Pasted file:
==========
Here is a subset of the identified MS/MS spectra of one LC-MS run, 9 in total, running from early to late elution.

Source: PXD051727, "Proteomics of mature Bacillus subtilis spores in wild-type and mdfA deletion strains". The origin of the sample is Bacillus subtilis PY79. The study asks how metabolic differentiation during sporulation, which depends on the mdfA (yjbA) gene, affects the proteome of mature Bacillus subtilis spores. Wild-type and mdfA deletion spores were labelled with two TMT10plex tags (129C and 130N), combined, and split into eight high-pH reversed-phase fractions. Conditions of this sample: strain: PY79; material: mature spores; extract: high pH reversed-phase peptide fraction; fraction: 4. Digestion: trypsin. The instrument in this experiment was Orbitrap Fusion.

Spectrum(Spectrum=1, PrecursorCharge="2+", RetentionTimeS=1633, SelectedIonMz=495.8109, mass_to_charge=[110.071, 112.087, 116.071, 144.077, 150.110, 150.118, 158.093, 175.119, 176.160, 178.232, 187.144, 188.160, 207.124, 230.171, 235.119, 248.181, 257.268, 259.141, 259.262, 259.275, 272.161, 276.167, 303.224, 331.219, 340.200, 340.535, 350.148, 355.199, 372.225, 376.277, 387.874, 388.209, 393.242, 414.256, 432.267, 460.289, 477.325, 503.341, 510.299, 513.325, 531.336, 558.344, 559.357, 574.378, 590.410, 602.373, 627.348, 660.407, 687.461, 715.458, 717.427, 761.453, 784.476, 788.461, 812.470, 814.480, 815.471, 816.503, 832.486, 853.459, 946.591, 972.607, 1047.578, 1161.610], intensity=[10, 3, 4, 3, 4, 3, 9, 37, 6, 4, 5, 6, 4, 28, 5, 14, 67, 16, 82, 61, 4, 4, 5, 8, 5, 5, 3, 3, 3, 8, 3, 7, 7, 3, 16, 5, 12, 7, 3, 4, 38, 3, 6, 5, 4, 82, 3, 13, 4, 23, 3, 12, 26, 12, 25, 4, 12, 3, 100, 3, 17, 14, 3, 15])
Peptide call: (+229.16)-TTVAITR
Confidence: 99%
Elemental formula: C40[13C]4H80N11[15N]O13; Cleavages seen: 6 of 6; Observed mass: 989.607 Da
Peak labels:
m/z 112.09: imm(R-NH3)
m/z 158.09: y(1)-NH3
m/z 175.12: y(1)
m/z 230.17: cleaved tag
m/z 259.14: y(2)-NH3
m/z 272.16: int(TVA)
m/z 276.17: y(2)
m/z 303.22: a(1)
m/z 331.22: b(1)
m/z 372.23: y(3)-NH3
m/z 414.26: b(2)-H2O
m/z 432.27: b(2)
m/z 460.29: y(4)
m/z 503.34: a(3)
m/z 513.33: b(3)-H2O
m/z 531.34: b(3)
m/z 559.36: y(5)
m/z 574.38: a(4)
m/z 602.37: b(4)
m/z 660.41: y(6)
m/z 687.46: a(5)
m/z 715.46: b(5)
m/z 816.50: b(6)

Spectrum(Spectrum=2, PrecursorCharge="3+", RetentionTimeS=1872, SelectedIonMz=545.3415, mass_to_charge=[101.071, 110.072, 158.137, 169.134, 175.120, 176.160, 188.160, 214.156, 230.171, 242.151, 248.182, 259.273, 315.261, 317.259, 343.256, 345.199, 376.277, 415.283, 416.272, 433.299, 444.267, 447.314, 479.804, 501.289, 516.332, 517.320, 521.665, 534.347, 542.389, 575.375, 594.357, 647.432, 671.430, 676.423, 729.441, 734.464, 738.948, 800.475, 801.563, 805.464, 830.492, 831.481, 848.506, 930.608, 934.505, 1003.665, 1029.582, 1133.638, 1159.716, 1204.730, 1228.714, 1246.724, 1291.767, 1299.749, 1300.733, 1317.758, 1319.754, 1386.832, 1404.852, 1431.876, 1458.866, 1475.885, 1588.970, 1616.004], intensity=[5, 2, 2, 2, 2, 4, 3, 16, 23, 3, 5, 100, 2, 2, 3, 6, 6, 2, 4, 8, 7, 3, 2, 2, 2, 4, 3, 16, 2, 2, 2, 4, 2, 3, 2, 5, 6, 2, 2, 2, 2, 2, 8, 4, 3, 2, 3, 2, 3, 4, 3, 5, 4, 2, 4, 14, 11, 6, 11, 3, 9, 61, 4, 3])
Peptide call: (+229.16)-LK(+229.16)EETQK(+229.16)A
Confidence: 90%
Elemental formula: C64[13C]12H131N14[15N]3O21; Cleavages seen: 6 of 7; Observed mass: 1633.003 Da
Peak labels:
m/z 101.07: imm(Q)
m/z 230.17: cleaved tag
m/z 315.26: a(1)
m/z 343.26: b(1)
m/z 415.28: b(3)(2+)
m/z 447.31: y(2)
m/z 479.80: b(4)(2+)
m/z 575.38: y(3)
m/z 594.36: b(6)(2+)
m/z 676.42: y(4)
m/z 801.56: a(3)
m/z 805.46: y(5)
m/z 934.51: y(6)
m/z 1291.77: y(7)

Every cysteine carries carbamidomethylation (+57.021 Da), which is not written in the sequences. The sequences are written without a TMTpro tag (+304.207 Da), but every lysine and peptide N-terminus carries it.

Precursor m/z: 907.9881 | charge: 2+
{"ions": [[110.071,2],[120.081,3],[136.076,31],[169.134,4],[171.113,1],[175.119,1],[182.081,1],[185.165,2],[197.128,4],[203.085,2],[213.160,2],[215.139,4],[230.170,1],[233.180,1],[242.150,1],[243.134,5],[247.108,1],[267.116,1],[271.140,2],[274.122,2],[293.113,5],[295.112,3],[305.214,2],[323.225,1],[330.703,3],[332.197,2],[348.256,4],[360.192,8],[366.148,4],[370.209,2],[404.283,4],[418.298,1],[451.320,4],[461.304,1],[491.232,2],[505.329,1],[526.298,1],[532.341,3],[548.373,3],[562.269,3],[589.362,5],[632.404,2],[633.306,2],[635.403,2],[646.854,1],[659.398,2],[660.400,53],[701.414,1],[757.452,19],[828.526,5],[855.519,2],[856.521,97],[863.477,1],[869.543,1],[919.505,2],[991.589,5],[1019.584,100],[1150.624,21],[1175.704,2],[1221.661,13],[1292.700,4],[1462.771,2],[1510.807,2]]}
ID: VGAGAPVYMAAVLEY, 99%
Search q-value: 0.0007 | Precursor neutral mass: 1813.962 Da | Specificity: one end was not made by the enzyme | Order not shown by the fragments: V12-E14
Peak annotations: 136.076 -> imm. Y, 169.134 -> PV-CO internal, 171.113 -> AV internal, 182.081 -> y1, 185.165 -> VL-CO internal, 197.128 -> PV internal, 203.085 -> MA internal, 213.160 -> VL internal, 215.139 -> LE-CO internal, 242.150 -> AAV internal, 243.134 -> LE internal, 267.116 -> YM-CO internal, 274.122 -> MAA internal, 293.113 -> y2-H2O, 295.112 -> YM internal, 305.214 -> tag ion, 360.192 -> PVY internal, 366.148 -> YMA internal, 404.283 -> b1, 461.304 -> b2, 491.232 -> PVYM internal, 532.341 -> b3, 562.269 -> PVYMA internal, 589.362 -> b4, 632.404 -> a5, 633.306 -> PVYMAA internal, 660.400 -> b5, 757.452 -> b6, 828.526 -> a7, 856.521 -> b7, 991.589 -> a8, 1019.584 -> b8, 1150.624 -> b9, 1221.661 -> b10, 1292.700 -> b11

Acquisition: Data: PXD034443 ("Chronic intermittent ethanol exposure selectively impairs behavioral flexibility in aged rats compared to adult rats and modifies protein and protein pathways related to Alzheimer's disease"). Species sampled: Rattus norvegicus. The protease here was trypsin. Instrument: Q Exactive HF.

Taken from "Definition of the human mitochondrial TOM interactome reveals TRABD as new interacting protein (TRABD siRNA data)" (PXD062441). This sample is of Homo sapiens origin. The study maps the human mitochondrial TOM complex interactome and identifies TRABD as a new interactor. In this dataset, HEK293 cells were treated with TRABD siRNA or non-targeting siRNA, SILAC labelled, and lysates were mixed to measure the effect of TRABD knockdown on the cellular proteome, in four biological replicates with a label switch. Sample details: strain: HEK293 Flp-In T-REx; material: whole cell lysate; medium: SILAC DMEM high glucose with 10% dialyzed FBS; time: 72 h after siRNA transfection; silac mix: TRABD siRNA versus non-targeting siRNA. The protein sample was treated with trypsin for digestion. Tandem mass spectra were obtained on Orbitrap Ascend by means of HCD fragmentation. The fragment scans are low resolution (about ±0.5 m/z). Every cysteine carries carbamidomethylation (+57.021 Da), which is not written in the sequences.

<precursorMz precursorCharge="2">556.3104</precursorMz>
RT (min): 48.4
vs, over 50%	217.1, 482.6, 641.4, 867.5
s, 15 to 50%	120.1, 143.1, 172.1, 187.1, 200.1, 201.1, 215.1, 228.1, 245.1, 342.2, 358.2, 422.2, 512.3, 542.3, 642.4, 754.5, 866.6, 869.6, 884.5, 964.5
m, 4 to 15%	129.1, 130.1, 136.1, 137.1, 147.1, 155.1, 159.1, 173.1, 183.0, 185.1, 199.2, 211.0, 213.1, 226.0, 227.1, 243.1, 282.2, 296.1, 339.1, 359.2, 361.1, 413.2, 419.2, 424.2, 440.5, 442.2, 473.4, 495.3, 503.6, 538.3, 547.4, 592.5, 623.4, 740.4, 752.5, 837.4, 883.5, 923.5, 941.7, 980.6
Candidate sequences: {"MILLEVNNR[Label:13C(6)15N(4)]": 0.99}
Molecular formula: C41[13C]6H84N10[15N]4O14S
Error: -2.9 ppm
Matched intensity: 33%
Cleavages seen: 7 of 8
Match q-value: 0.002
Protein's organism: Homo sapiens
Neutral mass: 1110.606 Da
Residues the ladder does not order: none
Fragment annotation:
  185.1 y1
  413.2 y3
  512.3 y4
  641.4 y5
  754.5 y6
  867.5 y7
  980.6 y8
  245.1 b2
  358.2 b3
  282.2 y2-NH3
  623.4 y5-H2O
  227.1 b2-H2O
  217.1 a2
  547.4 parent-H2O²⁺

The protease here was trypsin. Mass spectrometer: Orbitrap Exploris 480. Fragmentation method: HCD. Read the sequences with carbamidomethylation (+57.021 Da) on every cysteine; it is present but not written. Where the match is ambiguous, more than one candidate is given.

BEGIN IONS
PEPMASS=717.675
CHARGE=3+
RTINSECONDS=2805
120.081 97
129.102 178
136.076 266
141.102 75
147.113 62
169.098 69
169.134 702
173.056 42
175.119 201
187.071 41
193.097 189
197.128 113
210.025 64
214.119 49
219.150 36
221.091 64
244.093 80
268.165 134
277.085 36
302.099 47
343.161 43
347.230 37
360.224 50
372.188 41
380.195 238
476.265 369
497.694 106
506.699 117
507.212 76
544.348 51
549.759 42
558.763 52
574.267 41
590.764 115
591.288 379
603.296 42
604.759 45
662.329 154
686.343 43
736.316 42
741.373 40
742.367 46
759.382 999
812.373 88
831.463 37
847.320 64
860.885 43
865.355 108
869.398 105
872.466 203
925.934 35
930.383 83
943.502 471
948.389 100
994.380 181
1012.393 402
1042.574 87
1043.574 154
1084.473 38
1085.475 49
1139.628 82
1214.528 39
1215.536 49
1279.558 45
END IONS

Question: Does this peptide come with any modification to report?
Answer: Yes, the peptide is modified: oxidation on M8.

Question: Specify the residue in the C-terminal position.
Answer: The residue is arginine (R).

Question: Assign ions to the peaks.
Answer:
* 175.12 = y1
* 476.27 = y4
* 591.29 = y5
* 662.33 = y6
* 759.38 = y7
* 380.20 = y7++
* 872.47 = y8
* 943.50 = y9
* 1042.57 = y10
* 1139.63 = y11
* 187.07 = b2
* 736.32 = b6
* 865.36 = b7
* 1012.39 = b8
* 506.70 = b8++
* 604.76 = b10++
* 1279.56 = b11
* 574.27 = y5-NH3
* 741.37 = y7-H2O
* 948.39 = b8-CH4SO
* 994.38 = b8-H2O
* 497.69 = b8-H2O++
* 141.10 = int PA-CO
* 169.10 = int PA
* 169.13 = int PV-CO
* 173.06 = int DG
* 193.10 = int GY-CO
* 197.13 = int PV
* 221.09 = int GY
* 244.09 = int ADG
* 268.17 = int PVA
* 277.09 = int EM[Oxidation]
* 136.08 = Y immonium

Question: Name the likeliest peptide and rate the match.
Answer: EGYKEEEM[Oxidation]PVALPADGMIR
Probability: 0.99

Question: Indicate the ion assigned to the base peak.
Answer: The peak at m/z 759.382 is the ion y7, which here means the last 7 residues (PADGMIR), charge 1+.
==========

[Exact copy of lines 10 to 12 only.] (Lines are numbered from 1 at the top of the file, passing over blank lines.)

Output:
m/z 175.12: y(1)
m/z 230.17: cleaved tag
m/z 259.14: y(2)-NH3